Up the duff
What's the meaning of the phrase 'Up the duff'?
'Up the duff' is a euphemism for pregnant. It is used most commonly, although not exclusively, to describe unplanned pregnancy.
What's the origin of the phrase 'Up the duff'?
'Up the duff' doesn't appear in print until 1941, in Sydney John Baker's Dictionary of Australian Slang:
"Duff, up the (of a woman), pregnant."
Duff isn't a common word and seems an odd choice for a colloquial phrase. It took a rather roundabout route...
As the phrase means pregnant it shouldn't come as a major surprise that for the origin we need look no further than the penis. As with many English phrases that refer to sexual activity we dive straight into a world of euphemism and there are several obscuring layers here.
One of the numerous slang terms for the sexual organs, or more commonly specifically the penis, is pudding. This has a long history, going back to at least the 18th century, as here from Thomas D'Urfey's, Wit and mirth: or pills to purge melancholy, being a collection of ballads and songs, 1719:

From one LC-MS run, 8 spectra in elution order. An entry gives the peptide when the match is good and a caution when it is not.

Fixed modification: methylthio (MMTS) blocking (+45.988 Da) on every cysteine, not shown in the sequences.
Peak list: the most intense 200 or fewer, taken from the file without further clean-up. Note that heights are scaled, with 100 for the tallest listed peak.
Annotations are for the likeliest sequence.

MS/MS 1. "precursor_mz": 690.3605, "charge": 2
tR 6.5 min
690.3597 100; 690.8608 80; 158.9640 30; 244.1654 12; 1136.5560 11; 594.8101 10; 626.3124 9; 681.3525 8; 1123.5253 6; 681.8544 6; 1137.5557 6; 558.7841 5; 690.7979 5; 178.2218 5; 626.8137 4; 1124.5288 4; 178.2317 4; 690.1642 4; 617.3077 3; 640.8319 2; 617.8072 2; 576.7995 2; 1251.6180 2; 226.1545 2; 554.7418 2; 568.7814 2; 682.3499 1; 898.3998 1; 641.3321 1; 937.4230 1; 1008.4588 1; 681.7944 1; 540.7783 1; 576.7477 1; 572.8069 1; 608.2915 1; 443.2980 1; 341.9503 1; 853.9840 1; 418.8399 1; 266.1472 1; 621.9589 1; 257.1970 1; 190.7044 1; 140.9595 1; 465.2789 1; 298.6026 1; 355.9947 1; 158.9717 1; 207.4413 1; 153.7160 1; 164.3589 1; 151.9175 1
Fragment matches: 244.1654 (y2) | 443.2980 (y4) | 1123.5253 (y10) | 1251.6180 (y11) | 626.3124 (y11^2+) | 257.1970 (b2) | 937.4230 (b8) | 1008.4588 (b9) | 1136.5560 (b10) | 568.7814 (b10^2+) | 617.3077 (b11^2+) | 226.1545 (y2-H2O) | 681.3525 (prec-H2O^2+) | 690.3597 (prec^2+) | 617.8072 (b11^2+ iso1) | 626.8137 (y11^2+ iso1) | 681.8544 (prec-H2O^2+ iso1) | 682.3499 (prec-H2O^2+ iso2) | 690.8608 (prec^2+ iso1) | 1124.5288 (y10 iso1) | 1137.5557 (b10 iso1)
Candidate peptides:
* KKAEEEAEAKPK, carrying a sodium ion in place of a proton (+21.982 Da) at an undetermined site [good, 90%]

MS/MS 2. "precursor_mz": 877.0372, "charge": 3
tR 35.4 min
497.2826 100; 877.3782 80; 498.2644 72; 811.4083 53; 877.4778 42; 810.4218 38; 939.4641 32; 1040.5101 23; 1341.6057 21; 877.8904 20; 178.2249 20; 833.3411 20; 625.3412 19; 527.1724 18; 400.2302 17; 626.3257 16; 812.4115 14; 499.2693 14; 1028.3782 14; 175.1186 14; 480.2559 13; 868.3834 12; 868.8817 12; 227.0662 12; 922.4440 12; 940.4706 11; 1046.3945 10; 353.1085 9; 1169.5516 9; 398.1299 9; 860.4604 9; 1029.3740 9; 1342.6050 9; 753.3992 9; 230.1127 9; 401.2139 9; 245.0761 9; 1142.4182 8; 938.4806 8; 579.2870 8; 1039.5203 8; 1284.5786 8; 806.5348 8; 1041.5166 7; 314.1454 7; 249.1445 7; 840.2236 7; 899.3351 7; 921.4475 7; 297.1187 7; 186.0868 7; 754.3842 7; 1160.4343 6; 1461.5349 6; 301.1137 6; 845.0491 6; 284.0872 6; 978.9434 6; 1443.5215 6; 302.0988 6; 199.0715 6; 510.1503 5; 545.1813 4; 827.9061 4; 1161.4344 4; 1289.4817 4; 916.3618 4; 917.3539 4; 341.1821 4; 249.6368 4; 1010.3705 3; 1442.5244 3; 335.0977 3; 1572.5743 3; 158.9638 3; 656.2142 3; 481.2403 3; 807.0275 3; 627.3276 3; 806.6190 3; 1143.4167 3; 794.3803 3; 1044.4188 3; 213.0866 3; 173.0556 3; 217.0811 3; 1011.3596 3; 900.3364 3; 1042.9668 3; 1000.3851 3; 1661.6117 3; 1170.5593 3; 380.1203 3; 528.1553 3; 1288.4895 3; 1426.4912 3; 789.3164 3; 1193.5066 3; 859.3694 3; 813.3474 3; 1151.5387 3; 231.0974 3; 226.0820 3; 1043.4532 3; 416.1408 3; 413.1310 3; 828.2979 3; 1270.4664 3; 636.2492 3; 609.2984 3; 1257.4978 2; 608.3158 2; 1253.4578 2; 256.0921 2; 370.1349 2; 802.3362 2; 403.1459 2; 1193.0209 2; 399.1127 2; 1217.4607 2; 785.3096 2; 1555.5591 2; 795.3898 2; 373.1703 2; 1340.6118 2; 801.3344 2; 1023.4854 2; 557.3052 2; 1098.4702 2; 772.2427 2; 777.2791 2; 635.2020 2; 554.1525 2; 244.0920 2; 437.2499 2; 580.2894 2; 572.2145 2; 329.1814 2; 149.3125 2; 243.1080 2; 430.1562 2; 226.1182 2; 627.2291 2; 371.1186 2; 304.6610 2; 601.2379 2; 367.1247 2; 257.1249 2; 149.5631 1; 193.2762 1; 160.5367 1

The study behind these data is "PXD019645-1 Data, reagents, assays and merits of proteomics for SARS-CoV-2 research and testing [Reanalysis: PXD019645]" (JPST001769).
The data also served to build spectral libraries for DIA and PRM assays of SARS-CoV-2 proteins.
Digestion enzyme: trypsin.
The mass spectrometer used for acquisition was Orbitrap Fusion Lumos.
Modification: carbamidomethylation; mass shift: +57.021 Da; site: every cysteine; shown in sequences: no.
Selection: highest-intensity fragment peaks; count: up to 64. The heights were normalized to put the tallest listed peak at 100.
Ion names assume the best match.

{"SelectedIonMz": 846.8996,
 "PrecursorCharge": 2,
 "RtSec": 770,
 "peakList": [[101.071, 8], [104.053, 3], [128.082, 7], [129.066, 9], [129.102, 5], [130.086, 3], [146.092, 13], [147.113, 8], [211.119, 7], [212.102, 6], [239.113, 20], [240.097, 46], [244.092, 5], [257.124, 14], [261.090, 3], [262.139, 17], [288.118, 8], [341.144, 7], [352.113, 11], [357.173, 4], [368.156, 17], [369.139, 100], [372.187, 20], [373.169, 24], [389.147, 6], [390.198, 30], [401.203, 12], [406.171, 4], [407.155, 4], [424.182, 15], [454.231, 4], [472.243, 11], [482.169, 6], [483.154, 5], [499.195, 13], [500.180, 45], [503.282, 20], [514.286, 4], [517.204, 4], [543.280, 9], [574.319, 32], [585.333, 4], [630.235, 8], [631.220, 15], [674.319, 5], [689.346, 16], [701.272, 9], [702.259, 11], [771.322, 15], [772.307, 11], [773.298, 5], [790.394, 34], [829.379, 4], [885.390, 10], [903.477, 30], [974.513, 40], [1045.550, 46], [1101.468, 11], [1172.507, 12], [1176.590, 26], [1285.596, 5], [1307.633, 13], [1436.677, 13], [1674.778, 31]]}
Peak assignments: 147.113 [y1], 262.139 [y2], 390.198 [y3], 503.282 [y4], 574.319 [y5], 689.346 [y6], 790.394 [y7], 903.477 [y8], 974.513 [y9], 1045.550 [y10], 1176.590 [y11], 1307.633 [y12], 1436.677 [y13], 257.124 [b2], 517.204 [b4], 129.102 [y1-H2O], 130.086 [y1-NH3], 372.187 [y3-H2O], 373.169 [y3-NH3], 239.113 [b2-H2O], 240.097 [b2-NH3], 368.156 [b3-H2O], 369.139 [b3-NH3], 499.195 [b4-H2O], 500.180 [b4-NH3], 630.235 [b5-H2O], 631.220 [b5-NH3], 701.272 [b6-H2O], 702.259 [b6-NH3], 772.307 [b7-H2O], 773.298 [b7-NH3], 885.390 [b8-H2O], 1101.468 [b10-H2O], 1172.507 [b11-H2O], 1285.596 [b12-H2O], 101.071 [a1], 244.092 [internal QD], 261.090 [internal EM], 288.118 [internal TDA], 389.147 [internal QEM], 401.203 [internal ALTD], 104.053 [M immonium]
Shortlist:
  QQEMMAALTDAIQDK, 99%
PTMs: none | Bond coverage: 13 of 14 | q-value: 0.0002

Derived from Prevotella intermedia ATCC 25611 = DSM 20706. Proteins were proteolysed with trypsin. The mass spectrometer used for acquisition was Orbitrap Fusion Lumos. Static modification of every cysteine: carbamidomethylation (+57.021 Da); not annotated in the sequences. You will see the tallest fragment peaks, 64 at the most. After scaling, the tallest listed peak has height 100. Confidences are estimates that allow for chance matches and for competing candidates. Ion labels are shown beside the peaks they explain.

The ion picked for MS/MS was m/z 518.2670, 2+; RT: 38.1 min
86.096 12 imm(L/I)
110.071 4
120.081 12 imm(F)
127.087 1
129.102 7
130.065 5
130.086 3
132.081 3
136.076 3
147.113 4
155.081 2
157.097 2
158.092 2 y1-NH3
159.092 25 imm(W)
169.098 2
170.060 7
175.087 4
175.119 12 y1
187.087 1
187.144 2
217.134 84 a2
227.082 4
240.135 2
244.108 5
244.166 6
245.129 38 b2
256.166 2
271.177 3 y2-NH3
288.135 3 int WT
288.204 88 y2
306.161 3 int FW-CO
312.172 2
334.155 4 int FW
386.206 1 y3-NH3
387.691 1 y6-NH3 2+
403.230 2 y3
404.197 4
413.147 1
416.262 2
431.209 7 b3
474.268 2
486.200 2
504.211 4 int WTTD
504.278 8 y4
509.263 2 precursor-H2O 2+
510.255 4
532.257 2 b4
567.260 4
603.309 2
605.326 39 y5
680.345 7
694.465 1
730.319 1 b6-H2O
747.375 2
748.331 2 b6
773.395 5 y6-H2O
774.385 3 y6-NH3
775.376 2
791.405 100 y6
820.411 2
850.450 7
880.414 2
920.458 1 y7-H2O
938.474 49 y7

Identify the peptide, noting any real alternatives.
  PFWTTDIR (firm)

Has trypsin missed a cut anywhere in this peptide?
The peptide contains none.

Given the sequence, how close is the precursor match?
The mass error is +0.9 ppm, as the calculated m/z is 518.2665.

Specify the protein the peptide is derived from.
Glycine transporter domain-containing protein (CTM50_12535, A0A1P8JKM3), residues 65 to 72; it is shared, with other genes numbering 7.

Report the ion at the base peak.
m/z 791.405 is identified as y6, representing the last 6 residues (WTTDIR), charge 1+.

"I made a request to prepare again, That I might continue in Love with the strain Of his Pudding".
There is a related phrase for pregnancy - 'in the pudding club', and it turns out that this and 'up the duff' are essentially the same phrase. By 1890, Barrère & Leland, in their Dictionary of Slang, defined the term pudding club:
"A woman in the family way is said to be in the pudding club."
Note that in those strait-laced Victorian times the definition of a euphemistic term for pregnancy relied on another euphemism.
Dough is another word for pudding, as in that Victorian Christmas favourite the Plum Duff, and duff is an alternative form and pronunciation of dough. That was in use by 1840, as here from R. H. Dana in Before the Mast:
"To enhance the value of the Sabbath to the crew, they are allowed on that day a pudding, or, as it is called, a ‘duff’."
So, we travel this route - (up the) duff -> dough -> pudding -> pregnant.
The more recent 'bun in the oven', another slang phrase for pregnant, may originate this way too.